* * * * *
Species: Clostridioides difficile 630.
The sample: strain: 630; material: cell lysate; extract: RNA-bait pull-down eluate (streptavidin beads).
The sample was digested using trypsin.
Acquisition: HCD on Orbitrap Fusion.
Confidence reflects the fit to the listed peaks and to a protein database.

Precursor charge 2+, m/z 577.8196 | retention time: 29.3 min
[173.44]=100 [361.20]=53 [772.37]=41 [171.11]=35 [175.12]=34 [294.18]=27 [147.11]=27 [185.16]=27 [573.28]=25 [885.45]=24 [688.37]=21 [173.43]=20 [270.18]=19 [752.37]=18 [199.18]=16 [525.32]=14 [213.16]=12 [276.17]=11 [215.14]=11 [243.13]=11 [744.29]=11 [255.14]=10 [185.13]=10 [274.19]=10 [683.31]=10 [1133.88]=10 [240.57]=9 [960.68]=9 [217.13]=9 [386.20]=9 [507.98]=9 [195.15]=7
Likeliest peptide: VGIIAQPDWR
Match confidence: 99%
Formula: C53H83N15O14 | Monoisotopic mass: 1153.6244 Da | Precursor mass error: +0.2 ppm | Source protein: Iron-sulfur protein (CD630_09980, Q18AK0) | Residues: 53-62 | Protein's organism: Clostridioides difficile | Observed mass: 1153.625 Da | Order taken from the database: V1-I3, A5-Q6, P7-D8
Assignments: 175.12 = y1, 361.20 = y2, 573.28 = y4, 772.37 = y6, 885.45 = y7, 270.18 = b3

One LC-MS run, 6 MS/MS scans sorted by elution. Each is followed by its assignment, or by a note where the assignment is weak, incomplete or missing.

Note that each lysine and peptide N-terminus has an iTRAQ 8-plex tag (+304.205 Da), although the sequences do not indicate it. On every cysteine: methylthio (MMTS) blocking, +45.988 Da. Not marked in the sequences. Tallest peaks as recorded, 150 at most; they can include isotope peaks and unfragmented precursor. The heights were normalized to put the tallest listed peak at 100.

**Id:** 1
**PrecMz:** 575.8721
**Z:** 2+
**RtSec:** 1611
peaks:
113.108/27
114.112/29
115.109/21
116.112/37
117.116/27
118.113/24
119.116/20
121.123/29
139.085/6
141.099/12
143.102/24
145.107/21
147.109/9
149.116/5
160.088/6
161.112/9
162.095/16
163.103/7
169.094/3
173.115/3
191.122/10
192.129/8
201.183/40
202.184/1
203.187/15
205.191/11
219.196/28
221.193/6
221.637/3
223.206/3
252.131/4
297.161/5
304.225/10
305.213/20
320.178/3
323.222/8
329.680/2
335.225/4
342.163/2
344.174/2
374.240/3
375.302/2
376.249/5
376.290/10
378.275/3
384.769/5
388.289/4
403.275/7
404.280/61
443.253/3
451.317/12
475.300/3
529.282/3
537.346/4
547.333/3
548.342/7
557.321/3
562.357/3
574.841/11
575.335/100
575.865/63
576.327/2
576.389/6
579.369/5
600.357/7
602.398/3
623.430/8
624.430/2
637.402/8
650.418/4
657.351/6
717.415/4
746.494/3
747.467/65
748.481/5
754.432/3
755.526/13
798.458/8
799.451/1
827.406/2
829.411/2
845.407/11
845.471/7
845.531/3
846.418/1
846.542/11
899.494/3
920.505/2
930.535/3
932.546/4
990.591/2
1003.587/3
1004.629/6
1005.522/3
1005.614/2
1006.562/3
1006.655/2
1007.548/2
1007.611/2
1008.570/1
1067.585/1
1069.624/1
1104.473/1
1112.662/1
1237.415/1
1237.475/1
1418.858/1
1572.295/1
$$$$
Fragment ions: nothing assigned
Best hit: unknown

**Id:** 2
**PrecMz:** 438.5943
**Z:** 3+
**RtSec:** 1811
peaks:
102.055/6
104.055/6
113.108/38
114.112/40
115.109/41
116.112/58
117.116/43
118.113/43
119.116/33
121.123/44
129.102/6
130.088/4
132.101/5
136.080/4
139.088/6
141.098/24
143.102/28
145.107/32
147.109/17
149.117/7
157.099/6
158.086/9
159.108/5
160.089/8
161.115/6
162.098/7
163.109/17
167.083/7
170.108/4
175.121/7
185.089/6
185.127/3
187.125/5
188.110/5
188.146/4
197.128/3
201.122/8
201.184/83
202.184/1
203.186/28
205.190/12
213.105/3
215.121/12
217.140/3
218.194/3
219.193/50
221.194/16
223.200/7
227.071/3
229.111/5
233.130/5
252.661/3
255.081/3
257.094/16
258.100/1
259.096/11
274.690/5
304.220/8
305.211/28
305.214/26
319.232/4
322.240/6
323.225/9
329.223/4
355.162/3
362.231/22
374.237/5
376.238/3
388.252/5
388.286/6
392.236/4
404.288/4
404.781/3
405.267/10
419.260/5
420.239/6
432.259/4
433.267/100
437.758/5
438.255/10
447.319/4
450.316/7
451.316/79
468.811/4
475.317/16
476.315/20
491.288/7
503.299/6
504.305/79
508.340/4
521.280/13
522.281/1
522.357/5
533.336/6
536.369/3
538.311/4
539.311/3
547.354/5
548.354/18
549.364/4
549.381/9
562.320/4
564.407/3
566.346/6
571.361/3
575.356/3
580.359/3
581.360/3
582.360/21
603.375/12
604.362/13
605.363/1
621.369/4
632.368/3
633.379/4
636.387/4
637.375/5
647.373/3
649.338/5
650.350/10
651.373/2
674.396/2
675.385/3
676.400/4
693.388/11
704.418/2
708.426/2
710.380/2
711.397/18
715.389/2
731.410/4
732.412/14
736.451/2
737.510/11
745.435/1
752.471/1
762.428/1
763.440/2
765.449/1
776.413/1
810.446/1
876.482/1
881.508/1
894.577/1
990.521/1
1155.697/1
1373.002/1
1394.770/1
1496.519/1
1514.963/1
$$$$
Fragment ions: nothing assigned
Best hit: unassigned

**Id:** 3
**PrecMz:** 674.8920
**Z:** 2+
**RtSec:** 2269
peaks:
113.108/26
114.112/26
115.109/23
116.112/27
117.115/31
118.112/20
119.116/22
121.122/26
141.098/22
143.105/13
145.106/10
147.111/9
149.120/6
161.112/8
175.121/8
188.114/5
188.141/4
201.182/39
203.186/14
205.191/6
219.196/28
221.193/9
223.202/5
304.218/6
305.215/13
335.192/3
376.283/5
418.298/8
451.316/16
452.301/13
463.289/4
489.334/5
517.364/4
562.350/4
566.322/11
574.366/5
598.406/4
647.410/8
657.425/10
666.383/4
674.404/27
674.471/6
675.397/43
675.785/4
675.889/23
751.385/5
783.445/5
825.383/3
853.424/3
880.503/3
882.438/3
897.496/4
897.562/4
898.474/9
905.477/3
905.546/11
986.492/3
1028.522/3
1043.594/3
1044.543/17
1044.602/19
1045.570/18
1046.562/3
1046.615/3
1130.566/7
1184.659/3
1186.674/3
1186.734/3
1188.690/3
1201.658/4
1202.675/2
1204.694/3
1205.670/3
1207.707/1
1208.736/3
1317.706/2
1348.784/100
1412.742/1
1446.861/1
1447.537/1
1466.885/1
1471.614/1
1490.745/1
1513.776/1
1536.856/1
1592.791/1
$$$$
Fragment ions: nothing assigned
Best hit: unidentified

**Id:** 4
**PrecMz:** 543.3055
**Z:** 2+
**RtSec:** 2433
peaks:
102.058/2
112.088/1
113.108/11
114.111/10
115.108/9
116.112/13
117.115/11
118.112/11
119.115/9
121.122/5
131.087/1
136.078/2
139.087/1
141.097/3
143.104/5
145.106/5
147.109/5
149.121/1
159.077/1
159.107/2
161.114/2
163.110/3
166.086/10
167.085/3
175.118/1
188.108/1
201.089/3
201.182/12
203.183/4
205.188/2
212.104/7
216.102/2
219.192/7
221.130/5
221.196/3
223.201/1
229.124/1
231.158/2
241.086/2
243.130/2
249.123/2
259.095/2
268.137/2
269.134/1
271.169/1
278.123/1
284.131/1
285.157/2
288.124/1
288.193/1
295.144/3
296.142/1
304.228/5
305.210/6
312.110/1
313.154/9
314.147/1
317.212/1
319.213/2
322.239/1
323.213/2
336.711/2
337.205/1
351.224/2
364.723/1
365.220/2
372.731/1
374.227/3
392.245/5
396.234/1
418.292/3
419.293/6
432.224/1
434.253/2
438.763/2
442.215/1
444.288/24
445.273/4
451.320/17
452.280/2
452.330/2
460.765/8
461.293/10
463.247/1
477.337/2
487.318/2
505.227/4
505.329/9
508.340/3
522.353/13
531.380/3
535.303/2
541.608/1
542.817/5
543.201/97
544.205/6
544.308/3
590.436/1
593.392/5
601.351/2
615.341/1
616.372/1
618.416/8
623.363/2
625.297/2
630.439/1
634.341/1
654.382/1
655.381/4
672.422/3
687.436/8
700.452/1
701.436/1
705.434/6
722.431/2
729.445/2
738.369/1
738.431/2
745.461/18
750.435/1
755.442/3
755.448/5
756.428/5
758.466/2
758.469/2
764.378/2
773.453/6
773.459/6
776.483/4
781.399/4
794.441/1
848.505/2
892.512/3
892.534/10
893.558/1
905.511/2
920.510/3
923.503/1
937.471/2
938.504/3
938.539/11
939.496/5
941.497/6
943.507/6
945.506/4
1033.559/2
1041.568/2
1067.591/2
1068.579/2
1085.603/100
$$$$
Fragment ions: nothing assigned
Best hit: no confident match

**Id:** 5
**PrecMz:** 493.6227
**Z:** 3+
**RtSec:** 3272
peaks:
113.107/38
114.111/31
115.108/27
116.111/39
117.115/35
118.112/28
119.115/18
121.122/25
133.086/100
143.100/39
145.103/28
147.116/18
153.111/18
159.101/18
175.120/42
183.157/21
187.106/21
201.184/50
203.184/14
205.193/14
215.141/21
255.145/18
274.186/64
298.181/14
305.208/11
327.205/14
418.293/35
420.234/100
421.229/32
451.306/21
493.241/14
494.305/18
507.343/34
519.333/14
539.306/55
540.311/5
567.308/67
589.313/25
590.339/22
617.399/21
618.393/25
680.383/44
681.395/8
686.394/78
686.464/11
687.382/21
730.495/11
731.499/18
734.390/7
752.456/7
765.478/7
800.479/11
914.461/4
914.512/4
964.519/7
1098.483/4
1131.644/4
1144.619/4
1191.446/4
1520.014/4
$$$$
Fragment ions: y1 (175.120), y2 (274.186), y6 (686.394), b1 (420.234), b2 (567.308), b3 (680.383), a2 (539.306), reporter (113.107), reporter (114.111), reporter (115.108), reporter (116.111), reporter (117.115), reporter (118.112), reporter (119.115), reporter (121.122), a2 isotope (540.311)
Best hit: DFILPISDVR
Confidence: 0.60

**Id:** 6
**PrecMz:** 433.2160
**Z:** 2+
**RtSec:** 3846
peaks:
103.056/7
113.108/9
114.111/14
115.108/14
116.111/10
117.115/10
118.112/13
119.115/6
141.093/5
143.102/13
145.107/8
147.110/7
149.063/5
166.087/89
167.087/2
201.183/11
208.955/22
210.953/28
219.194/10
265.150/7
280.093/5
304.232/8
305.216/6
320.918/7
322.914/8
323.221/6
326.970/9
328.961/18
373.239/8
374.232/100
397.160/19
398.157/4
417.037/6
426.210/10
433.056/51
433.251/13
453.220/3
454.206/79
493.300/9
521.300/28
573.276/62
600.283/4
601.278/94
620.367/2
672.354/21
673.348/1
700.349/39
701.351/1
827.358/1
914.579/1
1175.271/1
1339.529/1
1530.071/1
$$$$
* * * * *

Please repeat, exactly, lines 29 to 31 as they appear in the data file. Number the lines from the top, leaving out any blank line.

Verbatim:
143.102/24
145.107/21
147.109/9